This was definitely not a spa I would be familiar with in America!  An American spa is plush and elegant.  It smells fantastic of aromatherapy products, everything you touch feels luxurious and new, and you receive the ultimate pampering and tending to your every whim.  Ahhhh, now that’s a spa.  In America, you go to a spa to have a staff of people treat you like royalty.   They help you relax with amazing experiences such as herbal wraps, aromatherapy, massage and facials.  They give you fluffy, white robes and slippers that look brand new.  They take you from one room to the next that are visual delights and help put your mind and body at ease from the intense pace of life.  You float away on a cloud of deliberately conceived relaxation techniques.

Russ and I are going on a spa vacation at the end of this month and when we were talking about it we both made comments that seemed kind of silly at the time but reasonable enough.  I made a comment that I wished I had a little bit of a sun tan so that I didn’t look so pale in the white robe and Russ mentioned he wanted to take a few pounds off so he would feel better about being in a robe or just a bathing suit.  Why did we even feel we needed to change these things just to go and relax at a spa?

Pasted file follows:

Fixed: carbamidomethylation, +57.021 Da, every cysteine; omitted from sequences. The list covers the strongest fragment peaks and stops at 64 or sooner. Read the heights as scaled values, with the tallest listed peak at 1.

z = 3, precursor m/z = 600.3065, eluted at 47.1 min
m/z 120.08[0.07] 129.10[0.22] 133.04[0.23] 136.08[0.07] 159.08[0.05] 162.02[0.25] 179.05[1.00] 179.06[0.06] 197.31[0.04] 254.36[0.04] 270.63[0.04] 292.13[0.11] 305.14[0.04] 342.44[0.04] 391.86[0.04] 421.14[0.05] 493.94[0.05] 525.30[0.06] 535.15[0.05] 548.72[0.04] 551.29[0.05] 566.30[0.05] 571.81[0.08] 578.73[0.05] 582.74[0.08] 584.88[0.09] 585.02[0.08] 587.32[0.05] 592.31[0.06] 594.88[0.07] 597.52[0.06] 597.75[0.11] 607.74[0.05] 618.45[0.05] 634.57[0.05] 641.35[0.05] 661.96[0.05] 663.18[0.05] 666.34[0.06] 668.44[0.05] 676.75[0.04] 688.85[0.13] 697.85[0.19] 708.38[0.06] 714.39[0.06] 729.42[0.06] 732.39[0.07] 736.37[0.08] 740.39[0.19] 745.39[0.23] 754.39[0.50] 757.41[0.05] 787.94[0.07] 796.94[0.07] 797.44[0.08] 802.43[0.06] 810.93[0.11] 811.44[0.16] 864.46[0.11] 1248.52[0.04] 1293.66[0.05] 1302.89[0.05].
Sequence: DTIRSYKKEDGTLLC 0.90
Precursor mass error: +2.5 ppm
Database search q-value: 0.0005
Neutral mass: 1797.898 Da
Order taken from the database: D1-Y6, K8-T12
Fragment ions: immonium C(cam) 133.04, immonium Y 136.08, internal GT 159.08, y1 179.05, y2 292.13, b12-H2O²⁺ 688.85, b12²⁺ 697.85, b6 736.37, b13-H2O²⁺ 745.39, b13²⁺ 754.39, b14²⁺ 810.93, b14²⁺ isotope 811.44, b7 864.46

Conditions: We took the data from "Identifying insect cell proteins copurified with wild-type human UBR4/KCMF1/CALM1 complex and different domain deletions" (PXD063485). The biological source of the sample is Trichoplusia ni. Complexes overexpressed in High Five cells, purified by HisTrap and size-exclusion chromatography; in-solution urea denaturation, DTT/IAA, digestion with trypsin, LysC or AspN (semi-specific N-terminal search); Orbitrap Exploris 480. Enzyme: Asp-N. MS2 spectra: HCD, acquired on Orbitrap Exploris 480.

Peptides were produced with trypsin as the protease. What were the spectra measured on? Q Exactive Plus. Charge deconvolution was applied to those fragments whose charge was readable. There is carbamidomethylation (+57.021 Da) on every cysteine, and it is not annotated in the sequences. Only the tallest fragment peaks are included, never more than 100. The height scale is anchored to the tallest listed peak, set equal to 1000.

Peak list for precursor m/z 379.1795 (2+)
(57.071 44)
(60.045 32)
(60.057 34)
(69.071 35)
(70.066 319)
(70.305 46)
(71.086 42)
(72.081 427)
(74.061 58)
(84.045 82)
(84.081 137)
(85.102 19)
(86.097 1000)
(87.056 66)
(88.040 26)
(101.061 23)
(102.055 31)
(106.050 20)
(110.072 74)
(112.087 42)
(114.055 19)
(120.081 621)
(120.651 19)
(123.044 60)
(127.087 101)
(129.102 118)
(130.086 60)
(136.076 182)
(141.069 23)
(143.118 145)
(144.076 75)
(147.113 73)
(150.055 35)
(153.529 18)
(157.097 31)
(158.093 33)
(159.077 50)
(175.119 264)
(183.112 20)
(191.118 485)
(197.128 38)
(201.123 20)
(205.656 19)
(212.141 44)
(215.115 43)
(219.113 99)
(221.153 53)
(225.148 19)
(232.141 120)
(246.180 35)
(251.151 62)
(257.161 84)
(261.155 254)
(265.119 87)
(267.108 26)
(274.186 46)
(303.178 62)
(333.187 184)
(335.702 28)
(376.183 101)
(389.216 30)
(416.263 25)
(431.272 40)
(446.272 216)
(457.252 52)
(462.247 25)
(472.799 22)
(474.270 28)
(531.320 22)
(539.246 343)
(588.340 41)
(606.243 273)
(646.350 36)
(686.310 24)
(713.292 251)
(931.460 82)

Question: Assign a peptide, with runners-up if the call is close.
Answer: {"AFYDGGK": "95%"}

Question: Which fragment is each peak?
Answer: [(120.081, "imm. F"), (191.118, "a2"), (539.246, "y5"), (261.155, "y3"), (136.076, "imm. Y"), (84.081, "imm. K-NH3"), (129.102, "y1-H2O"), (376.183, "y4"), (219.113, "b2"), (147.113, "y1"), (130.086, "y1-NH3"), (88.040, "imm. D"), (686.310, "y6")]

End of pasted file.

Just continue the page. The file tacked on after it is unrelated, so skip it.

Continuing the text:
I started thinking about the comments Russ and I made that day and all the comments I have heard in the past from people with similar plans- going somewhere you would like to look “better.”  It really hit me a few days after visiting the Southampton Spa -remembering all the girls and guys in their bathing suits of all ages and shapes, walking around without robes, not thinking anything about their bodies being out of shape or pale.  They were just relaxing and having a great time.  It was then I realized something so profound when I began to compare the people at each spa.  In American spas, we have people and an environment that helps us to decompress.  At the Turkish/Russian spa there is nothing and no one like that at all.  The people that go there know how to relax on their own.  They don’t need someone telling them, “just relax” or “is this temperature right for you?” or “are you comfortable?” or “what else can I get you today?”  I was amazed when I realized we, in America, really don’t know how to relax-not even for a spa experience.  I am a yoga instructor and I found myself wanting to look better before going to a spa- a place you are supposed to go to forget about life and its pressures for a while.

Well, I couldn’t actually stay at the Southampton Spa with Veronika because I had to go let Linette into my house(long story) but I very much want to go back and experience what it is like to relax without any encouragement from anyone else but myself.  To walk around in a bathing suit without feeling self conscious or having my brain run through all my flaws.  What freedom!

It’s time to celebrate our bodies, all our shapes and sizes, and look within to find both comfort and relaxation in both our physical and mental being.  Relax and enjoy the beautiful being that you have become.

Peace,

Tina